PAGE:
As with all herbicides, it’s important to follow label instructions carefully. Organic herbicides are often based on acetic acid which can be very caustic to skin, so heed all the precautions on the label.
A combination of all three of these steps, done in a consistent fashion, will clear your ground cover of its weedy visitors.
Horticulturist Jessica Walliser co-hosts “The Organic Gardeners” at 7 a.m. Sundays on KDKA Radio with Doug Oster. She is the author of several gardening books, including “Attracting Beneficial Bugs to Your Garden,” “Good Bug, Bad Bug,” and her newest title, “Container Gardening Complete.” Her website is jessicawalliser.com. Send your gardening or landscaping questions to [email protected] or The Good Earth, 622 Cabin Hill Drive, Greensburg, PA 15601.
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Controlling Canada Thistle – Canada Thistle Identification And Control
Perhaps one of the most noxious weeds in the home garden, Canada thistle (Cirsium arvense) has a reputation for being impossible to get rid of. We won’t lie to you, Canada thistle control is difficult and requires a significant amount of effort to be successful, but the effort you put into controlling Canada thistle will pay off when you have a garden that is free from this annoying weed. Let’s look at how to identify Canada thistle and how to get rid of Canada thistle.
Canada Thistle Identification
Canada thistle is a perennial weed that has soft green, deeply lobed, spear-like leaves and these leaves have sharp barbs on them. If allowed to go to flower, the flower is a purple pom-pom shape that will be produced in clusters at the top of the plant. If the flower is allowed to go to seed, the flower will become white and fluffy, much like a dandelion seed head.
How to Get Rid of Canada Thistle
When starting a Canada thistle control program, it is best to first understand what makes Canada thistle such a difficult weed to control. Canada thistle grows on an extensive root system that can go quite deep into the ground, and the plant can grow back from even a small piece of root. Because of this, there is no one and done method of Canada thistle eradication. Whether you are controlling Canada thistle with chemicals or organically, you will need to do so repeatedly.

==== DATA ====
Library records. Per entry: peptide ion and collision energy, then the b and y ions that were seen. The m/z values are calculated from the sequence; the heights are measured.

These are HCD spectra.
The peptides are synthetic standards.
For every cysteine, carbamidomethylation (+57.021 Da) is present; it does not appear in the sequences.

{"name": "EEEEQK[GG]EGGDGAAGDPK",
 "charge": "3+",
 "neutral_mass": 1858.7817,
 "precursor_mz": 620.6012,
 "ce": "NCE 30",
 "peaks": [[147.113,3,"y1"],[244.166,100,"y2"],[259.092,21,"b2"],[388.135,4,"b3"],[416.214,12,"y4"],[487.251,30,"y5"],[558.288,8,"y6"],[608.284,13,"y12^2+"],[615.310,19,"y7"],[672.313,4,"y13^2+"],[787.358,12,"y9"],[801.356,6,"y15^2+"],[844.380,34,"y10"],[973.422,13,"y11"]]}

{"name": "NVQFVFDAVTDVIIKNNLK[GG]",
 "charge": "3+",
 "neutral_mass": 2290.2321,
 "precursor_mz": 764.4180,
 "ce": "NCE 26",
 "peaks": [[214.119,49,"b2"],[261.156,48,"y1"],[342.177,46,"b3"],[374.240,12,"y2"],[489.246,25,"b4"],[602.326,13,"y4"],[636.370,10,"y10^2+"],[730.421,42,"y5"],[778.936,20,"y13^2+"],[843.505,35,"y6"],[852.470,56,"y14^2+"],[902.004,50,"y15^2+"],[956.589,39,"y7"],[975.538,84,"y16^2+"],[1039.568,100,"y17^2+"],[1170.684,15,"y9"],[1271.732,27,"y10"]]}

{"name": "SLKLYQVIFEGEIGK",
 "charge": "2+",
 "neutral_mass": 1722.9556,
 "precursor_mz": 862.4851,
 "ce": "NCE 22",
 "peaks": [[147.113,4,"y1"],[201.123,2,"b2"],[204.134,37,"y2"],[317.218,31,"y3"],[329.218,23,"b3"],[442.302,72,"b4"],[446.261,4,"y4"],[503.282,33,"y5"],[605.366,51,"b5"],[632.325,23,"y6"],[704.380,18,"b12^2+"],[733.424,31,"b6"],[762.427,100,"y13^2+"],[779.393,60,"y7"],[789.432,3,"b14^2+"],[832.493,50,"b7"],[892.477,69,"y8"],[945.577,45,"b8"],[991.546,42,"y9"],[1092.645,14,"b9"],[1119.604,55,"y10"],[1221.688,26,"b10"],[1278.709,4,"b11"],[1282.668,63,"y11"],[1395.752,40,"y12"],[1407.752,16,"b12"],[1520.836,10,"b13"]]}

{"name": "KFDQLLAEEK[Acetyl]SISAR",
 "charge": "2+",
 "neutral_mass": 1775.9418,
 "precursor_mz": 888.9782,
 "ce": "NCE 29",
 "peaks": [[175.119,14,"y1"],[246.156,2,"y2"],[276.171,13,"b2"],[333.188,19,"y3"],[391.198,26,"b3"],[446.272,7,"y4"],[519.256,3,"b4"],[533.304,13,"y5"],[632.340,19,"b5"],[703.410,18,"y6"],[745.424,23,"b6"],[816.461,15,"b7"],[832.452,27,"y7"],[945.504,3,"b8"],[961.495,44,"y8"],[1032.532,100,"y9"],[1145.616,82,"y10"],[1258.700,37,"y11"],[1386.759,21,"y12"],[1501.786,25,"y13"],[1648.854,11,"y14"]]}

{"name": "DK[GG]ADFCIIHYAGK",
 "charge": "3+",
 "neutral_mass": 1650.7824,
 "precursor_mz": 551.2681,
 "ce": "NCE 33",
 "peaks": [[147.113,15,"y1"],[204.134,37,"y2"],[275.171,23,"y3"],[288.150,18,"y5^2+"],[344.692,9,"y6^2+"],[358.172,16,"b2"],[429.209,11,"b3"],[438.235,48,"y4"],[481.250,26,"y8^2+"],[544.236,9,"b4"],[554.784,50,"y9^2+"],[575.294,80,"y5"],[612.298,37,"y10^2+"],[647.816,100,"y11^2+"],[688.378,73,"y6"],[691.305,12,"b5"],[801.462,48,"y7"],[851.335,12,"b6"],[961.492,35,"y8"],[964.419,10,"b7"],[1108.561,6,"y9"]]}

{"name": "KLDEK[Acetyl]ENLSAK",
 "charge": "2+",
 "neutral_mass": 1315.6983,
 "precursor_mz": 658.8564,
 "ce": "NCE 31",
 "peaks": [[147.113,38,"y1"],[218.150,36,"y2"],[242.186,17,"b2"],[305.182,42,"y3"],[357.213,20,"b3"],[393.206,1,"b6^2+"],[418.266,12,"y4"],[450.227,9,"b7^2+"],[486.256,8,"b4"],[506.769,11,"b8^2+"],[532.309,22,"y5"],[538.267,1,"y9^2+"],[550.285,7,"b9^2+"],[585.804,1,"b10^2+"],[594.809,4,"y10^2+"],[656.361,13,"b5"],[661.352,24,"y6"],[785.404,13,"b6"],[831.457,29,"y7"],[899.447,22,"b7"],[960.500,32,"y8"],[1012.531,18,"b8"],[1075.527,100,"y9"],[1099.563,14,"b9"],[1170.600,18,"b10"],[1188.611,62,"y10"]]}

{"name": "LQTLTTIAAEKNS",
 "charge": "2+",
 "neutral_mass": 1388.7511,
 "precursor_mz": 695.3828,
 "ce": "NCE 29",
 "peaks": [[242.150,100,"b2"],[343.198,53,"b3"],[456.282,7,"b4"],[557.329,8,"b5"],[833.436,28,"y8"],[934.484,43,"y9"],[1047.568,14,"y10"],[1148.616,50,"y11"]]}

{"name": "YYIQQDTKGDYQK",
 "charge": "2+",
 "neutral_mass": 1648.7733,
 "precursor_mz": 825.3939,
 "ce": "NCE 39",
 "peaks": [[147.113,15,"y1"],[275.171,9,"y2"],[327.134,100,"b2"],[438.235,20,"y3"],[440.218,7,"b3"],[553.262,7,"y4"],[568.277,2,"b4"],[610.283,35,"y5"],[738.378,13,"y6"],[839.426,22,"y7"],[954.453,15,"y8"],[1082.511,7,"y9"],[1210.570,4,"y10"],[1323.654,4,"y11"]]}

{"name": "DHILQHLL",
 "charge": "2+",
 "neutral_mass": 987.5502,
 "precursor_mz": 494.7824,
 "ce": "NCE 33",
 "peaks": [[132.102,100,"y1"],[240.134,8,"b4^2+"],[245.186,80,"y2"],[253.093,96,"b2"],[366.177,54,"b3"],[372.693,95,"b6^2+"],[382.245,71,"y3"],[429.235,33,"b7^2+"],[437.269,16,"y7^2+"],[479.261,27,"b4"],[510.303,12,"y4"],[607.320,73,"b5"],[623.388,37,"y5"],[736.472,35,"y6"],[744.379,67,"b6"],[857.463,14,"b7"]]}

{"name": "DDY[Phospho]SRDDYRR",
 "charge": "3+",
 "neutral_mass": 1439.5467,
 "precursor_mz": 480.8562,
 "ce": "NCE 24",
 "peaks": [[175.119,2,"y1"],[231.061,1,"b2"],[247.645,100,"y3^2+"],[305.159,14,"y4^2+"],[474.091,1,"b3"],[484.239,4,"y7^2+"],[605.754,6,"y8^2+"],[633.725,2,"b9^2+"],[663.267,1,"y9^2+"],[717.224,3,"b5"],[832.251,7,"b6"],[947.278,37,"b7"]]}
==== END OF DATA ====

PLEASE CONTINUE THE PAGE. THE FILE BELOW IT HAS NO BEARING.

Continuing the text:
The first step towards getting rid of Canada thistle is making your yard and garden less friendly to it. While Canada thistle will grow anywhere, it grows best in soil with low fertility and open areas. Improving your soil’s fertility will weaken the Canada thistle and help desired plants grow better and, therefore, make them better able to compete with the Canada thistle. We recommend having your soil tested at your local extension service.
Chemical Canada Thistle Control
Canada thistle can be killed with weed killers. The best time to apply these is on sunny days when the temperatures are between 65 and 85 degrees F. (18-29 C.).
Because many weed killers are non-selective, they will kill anything they touch, so it is best not to use these on windy days. If you need to treat Canada thistle where it is close to wanted plants, you might be better off using a paintbrush to paint the weed killer on the Canada thistle.
Check back weekly and reapply the weed killer as soon as you see the Canada thistle reappear.
Organic Canada Thistle Control
Controlling Canada thistle organically is done with a sharp eye and an even sharper pair of scissors. Find the base of the Canada thistle plant and simply snip it off at the base. Do not pull Canada thistle out, as this can split the root, which causes two Canada thistles to grow back.
Check the location weekly and snip off any new growth that you may see. The idea is to force the weed to use up its energy reserves by regrowing but removing the new leaves before the Canada thistle has a chance to build its energy reserves back up.
Note: Chemical control should only be used as a last resort, as organic approaches are more environmentally friendly.